More Prince-related artwork has suddenly appeared around his old stomping grounds in Minneapolis, and this time the pieces are truly electrifying.
Four electric utility boxes in the south Minneapolis neighborhood where Prince attended junior and senior high school are now covered in tributes to the city’s greatest music legend, and they’re drawing a royal response from fans and neighbors alike.
Unveiled late last week, the wrapped boxes — between 34th and 38th streets and Park Avenue and Interstate 35W — were commissioned by the Central Area Neighborhood Development Organization (CANDO). One, inspired by the Prince song “Raspberry Beret,” features a woman in a beret standing outside Mr. McGee’s Five & Dime. The others mostly feature the man himself in different phases, including one with “Slave” inscribed on his cheek and another with the large Afro that graced his head in recent years.
These latest tributes have been in the works since the weeks following his death on April 21, 2016, but were held up by various city approval processes, road construction and even fear of copyright-infringement issues that forced alterations to some of the artwork.
“We hit some roadblocks, but they’re finally here and look great,” bragged Tina Burnside, the former CANDO board member who headed up “Project Purple.”
“We wanted to honor him as the amazing artist that he was,” said Burnside, who grew up in the area, “but we also wanted the boxes to serve as inspiration to all the kids there, who can be reminded daily that someone from their same neighborhood accomplished such greatness.”
One box sits near Sabathani Community Center (formerly Bryant Junior High, which Prince attended) and another is by Green Central Park Elementary School (on the site of his alma mater Central High School, which was closed in 1982 and subsequently torn down). They were developed as part of the city-run Minneapolis Art Wraps program, meant not just as a public-art project but a means of combating graffiti on utility boxes, which are mostly filled with wires to control traffic signals.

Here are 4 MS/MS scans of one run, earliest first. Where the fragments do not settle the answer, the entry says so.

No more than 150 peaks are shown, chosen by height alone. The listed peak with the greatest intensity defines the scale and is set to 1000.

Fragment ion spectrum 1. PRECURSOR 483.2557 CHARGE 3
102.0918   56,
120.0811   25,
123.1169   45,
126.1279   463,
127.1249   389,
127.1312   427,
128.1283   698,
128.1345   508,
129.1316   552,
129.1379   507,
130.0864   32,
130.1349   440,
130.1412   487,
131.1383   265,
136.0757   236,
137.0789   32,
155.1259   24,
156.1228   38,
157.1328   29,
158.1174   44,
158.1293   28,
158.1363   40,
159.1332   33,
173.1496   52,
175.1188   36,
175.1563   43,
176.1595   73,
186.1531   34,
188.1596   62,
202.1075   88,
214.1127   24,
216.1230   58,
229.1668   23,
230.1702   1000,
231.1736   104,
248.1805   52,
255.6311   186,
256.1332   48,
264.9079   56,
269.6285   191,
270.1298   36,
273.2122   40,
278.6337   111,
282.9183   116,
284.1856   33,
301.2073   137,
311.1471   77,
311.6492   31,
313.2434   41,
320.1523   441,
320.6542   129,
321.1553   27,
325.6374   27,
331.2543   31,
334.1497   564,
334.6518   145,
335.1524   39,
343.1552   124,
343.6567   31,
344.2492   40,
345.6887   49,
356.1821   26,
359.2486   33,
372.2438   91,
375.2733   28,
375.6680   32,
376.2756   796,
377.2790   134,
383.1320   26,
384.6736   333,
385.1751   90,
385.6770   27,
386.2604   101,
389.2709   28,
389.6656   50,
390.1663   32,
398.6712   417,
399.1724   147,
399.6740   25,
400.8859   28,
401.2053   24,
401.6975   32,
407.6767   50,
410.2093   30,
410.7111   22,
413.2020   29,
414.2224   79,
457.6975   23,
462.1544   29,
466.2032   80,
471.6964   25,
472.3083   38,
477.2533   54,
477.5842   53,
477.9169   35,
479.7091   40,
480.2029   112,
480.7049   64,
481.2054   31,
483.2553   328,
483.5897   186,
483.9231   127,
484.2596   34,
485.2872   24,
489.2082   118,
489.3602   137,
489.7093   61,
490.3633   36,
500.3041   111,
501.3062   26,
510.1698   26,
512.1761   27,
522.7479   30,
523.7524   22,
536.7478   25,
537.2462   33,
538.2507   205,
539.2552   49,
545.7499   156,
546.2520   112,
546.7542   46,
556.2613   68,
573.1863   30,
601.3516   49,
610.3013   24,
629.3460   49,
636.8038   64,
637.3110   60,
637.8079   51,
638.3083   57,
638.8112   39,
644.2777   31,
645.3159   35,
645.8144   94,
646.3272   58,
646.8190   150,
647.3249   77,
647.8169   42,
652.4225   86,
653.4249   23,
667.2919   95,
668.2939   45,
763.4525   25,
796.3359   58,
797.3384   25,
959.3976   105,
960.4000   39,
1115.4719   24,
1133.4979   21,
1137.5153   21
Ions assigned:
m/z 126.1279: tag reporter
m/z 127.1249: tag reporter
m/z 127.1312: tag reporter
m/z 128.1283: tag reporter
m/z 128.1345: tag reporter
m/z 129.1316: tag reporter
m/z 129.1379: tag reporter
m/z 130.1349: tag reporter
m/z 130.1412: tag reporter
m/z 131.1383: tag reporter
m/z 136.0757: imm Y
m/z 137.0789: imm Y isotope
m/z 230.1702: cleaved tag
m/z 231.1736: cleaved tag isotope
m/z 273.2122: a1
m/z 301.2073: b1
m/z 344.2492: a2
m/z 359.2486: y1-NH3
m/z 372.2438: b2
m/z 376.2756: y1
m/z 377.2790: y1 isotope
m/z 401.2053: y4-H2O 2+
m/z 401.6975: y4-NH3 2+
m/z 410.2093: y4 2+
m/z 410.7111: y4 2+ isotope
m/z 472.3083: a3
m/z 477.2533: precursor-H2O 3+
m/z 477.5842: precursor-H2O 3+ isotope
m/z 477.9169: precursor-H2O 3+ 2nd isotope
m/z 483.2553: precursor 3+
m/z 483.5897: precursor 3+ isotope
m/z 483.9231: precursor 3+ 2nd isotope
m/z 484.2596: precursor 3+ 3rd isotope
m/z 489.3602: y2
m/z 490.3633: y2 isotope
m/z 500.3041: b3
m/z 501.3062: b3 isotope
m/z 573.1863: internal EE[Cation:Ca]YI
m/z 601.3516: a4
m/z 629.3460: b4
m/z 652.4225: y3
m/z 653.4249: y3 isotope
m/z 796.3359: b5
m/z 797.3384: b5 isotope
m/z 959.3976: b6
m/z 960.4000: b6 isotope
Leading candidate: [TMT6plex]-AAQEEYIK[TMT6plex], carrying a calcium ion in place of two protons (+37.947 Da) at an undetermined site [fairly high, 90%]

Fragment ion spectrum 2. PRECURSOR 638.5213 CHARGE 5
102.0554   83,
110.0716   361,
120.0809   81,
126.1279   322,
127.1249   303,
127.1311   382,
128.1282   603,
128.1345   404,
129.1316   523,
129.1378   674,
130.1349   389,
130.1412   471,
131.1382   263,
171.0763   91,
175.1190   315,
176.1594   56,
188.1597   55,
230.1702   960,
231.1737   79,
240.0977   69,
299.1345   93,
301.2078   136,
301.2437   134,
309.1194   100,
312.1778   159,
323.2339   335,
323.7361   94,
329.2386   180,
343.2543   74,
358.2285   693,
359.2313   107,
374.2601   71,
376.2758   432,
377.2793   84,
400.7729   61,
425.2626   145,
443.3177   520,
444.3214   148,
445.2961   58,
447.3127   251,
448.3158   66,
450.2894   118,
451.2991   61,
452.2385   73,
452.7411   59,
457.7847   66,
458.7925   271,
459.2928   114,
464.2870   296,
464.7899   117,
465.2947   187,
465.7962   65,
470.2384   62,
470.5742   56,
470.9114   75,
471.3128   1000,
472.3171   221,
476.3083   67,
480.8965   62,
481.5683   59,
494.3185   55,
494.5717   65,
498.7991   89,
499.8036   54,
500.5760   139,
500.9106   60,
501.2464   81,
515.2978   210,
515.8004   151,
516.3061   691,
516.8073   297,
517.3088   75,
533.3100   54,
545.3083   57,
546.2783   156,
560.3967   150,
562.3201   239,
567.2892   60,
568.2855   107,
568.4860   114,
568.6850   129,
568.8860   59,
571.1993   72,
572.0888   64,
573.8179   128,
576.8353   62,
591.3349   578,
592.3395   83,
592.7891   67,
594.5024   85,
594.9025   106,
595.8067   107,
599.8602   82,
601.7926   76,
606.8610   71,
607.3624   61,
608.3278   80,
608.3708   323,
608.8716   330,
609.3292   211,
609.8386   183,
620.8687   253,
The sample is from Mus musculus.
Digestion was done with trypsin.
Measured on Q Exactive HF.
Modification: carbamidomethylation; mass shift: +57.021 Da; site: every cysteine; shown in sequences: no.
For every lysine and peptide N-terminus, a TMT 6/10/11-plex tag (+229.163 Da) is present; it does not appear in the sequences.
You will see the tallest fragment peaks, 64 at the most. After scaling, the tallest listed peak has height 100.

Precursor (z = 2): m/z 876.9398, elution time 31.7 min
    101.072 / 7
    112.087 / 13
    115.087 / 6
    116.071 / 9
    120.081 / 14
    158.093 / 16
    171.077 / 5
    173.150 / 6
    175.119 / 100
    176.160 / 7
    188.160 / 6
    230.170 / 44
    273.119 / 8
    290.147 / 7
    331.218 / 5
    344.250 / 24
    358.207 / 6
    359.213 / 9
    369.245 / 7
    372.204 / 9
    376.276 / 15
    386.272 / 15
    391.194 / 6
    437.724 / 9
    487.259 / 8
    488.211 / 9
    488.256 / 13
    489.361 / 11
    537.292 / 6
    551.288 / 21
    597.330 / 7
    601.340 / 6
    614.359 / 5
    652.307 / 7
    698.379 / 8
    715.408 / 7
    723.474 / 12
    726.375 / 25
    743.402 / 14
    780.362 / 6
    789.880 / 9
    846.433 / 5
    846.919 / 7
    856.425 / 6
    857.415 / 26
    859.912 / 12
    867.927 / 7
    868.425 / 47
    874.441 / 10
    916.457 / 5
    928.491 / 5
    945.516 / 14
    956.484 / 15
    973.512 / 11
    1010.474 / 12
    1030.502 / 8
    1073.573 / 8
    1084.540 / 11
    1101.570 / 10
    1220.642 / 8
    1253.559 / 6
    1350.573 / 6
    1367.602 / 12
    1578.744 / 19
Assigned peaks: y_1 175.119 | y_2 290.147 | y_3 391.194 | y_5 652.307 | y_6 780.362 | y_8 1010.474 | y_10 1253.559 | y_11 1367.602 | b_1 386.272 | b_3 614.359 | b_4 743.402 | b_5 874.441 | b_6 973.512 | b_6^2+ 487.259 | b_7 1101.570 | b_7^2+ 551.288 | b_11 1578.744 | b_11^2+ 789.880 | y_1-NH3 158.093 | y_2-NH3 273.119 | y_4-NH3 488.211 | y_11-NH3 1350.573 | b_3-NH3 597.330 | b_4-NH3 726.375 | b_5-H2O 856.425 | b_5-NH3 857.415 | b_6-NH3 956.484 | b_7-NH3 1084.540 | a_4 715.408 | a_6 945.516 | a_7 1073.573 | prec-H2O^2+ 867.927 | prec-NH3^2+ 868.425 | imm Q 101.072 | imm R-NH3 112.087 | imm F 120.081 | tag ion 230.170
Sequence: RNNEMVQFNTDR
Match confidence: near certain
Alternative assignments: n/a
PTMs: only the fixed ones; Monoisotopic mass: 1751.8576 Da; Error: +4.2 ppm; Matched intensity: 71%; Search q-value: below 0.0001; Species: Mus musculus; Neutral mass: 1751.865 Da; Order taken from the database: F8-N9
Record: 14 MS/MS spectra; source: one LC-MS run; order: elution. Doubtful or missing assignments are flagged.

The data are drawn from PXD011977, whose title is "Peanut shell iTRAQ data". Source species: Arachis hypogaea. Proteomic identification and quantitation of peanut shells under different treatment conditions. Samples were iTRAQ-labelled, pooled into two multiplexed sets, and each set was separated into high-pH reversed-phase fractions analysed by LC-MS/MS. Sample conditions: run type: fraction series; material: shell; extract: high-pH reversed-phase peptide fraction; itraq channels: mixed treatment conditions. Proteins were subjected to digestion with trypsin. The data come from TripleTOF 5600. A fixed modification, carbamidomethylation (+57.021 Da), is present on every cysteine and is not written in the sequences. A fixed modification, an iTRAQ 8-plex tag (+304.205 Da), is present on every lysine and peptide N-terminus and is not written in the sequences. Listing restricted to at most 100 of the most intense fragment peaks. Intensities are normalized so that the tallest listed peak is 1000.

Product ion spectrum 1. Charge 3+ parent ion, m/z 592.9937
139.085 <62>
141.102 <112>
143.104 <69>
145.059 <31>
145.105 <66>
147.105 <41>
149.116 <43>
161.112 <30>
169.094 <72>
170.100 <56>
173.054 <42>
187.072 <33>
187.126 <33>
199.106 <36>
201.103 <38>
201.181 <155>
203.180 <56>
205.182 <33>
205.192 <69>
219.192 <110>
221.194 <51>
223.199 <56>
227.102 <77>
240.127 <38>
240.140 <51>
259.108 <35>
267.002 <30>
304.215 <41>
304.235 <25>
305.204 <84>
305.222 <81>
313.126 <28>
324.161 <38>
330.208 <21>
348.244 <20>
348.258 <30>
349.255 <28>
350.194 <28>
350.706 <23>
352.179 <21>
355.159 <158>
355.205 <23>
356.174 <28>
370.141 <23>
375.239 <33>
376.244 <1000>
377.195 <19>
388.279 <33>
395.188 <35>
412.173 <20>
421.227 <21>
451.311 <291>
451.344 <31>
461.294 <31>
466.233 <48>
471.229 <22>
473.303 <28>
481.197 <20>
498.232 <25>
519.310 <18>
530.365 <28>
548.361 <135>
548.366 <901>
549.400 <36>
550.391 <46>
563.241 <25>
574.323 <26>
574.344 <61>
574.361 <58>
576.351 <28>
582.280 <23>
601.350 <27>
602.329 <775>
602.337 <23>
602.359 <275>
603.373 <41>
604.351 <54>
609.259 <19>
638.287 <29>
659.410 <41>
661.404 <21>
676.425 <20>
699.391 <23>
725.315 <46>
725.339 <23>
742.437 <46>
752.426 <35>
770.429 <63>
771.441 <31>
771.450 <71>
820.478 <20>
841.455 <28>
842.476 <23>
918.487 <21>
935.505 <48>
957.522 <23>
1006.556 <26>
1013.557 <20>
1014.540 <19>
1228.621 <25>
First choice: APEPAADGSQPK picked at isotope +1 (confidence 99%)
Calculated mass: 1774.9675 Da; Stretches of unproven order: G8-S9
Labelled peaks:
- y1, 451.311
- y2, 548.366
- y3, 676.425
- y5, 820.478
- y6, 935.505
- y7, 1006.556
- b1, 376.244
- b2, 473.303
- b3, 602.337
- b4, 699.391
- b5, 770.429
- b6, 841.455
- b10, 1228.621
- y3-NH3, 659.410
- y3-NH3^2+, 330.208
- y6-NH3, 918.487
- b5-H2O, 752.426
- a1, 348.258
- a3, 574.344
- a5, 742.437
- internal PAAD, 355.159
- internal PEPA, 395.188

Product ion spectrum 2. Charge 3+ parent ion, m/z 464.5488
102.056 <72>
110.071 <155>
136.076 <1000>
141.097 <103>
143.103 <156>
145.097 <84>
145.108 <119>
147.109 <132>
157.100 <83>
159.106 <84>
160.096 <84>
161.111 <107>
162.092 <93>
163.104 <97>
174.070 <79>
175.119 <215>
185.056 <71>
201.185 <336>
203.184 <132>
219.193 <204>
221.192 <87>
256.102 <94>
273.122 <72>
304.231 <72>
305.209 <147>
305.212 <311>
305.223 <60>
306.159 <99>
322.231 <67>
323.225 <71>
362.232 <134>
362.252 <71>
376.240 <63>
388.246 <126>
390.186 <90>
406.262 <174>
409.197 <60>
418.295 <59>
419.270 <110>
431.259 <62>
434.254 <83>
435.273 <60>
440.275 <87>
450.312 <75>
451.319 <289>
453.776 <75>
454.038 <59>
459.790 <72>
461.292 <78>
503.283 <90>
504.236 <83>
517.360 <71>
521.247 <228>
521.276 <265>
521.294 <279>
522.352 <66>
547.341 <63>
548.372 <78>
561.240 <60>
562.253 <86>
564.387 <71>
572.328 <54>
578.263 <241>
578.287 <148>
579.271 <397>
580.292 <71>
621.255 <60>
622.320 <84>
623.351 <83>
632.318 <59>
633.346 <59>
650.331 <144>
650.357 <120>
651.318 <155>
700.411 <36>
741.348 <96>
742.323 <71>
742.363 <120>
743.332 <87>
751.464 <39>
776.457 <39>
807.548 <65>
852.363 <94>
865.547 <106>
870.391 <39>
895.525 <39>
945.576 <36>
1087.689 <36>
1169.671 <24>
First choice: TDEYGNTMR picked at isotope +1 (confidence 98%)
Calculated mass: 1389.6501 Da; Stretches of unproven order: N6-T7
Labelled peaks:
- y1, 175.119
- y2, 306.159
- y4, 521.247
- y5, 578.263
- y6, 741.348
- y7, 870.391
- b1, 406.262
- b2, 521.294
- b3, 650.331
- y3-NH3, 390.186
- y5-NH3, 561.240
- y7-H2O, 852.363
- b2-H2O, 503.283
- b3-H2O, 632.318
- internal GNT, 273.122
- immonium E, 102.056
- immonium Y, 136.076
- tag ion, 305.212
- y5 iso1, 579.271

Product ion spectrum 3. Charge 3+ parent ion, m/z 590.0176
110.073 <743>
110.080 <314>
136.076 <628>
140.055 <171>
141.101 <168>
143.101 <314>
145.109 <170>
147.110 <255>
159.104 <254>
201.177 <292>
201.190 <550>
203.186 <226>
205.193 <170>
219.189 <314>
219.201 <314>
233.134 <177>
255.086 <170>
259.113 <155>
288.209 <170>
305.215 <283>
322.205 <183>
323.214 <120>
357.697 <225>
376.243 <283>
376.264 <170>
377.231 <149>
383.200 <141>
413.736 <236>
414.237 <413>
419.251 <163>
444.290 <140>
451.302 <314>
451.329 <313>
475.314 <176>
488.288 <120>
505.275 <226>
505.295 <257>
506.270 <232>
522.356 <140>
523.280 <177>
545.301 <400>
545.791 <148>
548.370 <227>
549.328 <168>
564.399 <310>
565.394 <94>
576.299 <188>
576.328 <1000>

Laid down with a shrink-wrap-like process, the Prince artwork originated as paintings and graphic-art pieces done by Minneapolis artists, who received a modest stipend. Two are by Tammy Ortegon and one apiece by Anthony Johnson and Juan Reed. Their pieces were picked by CANDO and then had to be approved by the Minneapolis Arts Commission.
“I think they’re cool,” said Joshua Robinson, 19, a nearby resident who was walking by the one nearest the Sabathani Center. “It’s nice they’re honoring Prince, and they just look great. They add some flavor [to the neighborhood].”
Stacy Schwartz, community relations manager at First Avenue nightclub and a homeowner in the neighborhood, said the new public artworks “make perfect sense.”
“The boxes are simple and clean, and put a tiny reminder of him in the neighborhood,” Schwartz said. “It’s a great area in that there are people from all backgrounds and income levels, and I think Prince would have appreciated that his visage is there.”
While no more utility boxes are being planned, CANDO has thrown around ideas for more Prince-related public art, including street banners and murals.